IAC leader speaks on Guantanamo, secret U.S. prisons
By Kris Hamel
January 31, 2013
International Action Center co-director Sara Flounders was interviewed by RT News on Jan. 29 regarding the trials held by the U.S. military at Guantanamo Bay, Cuba; U.S. secret prisons; and the use of torture by the U.S. Her comments also included the case of Aafia Siddiqui and other Muslim political prisoners. The six-minute video segment can be seen at tinyurl.com/atf88t8.
Pretrial hearings began at a war crimes tribunal at Guantanamo Bay on Jan. 28 for five defendants facing trial in the 9/11 attacks. Among them is Khalid Sheikh Mohammed, the alleged “mastermind” of the attacks, who was tortured by waterboarding at least 183 times during his incarceration. Four others are charged with lesser crimes, and all five defendants have been in U.S. custody for a decade now.
Flounders issued a background statement on behalf of the IAC Jan. 29 which put in context the current situation facing the 9/11 prisoners and others held by the U.S. around the world:
“According to U.N. investigations in 2010 there [were] more than 27,000 prisoners held by the U.S. in more than 100 secret prisons around the world and on 17 ships as floating prisons. These are almost entirely Muslim prisoners.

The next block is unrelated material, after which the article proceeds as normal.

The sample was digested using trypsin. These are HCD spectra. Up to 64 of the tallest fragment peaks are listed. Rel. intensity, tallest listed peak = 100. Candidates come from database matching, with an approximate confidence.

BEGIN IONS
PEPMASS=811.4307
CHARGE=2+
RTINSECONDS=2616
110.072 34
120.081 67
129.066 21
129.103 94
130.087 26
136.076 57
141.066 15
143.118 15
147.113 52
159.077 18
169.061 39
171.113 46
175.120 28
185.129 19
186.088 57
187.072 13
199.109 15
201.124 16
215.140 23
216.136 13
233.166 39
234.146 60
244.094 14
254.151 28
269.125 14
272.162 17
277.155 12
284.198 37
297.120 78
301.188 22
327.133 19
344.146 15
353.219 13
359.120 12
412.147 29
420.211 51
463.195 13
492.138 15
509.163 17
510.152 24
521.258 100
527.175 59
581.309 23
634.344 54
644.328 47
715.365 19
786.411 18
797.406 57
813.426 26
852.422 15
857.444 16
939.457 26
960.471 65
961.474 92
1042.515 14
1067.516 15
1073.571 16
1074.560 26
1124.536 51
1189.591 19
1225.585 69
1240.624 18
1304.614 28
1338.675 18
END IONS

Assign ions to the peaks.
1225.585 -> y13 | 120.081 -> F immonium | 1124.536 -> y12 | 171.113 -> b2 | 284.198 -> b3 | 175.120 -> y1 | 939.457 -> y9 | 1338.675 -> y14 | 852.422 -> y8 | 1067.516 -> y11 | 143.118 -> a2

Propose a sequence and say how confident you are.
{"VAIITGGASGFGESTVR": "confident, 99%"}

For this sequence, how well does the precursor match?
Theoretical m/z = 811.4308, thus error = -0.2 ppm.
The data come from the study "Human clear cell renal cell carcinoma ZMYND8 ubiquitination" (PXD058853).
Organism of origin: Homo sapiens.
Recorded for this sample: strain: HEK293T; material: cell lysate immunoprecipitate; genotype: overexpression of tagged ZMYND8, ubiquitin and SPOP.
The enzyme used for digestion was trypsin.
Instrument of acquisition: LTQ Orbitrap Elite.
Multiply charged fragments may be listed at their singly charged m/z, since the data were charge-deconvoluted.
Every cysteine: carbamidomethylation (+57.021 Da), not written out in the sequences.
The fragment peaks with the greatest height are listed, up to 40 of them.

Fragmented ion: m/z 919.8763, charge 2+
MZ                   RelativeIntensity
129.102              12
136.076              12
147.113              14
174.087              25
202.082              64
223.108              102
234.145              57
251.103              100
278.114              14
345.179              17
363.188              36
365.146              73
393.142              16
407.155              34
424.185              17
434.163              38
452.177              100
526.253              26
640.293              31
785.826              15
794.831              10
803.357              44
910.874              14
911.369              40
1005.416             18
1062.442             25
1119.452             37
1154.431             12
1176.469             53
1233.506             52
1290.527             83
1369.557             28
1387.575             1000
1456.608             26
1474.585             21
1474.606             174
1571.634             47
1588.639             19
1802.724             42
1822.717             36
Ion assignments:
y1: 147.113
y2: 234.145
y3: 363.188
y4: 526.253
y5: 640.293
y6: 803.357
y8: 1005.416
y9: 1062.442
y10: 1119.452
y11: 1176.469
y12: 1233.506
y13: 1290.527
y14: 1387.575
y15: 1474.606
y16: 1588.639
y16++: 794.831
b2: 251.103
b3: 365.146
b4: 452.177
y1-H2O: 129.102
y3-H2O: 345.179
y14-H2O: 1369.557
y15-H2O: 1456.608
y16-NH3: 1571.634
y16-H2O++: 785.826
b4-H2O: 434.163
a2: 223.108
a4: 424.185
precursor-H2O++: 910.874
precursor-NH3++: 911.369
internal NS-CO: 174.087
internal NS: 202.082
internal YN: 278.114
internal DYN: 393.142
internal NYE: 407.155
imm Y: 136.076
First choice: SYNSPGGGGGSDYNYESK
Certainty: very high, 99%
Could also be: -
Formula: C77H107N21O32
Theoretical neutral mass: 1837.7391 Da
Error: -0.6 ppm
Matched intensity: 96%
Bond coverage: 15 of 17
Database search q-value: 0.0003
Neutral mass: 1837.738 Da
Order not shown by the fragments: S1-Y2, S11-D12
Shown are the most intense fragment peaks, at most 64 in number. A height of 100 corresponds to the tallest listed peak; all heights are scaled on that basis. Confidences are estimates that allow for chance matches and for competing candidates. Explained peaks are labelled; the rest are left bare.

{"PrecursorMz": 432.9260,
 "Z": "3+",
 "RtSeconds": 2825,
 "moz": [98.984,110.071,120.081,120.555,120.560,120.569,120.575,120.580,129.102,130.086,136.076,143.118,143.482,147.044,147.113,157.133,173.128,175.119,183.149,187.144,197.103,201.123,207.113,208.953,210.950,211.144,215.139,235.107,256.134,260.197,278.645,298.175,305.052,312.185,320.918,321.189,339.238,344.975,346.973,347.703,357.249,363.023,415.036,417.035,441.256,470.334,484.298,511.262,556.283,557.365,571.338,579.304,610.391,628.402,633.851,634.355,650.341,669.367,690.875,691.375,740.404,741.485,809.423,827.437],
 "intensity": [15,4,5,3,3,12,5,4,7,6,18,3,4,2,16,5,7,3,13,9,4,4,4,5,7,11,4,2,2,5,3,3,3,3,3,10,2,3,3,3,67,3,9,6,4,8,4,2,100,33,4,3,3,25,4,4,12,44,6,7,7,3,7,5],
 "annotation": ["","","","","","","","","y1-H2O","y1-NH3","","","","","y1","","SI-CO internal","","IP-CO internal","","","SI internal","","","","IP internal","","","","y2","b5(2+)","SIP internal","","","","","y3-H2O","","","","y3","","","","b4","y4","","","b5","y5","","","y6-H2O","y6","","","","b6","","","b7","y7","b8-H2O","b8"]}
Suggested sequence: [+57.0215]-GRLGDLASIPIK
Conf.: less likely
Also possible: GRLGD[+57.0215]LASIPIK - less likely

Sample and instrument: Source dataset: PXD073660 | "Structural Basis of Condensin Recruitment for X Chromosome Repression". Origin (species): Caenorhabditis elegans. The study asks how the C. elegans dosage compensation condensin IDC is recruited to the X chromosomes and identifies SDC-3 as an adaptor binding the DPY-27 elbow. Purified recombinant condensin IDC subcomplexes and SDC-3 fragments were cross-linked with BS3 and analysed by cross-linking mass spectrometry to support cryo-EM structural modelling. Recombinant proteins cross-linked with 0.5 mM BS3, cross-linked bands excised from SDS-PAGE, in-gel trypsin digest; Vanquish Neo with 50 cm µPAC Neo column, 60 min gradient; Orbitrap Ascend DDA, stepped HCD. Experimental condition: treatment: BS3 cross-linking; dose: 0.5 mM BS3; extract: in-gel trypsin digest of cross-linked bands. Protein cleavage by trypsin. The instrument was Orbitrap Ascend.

“According to the Center for Constitutional Rights, 92 percent of the prisoners held just at Guantanamo are not ‘Al-Qaeda fighters’ by the U.S. government’s own records, and 22 were under 18 years of age when captured.
“Khalid Sheikh Mohammed, one of the five now on trial at Guantanamo, was subjected to waterboard torture 183 times. He wore a camouflaged vest to court to make the point that he was once part of the U.S.-armed-and-paid mujahideen force in Afghanistan in the 1980s and the U.S. proxy army in Bosnia in 1990s. The U.S. can be expected to treat its proxy army in Syria and Libya in the same way.
“U.S. government-targeted kidnappings and assassinations today continue through daily drone attacks with Hellfire missiles in Pakistan, Afghanistan, Yemen, Somalia, Sudan, Mali and as far away as the Philippines. Again, thousands of civilians, including youth and women, are among the victims.
“President Barack Obama had promised to close Guantanamo Prison as one of his first acts as president in 2009. Yesterday [Jan. 28] it was decided instead to close the office and eliminate the special envoy, Daniel Fried, whose role was to close the prison at Guantanamo. Fried’s role will now be to intensify the sanctions on Iran and Syria.
“Close Guantanamo and ALL U.S. secret prisons! End the drone wars! End the sanctions!”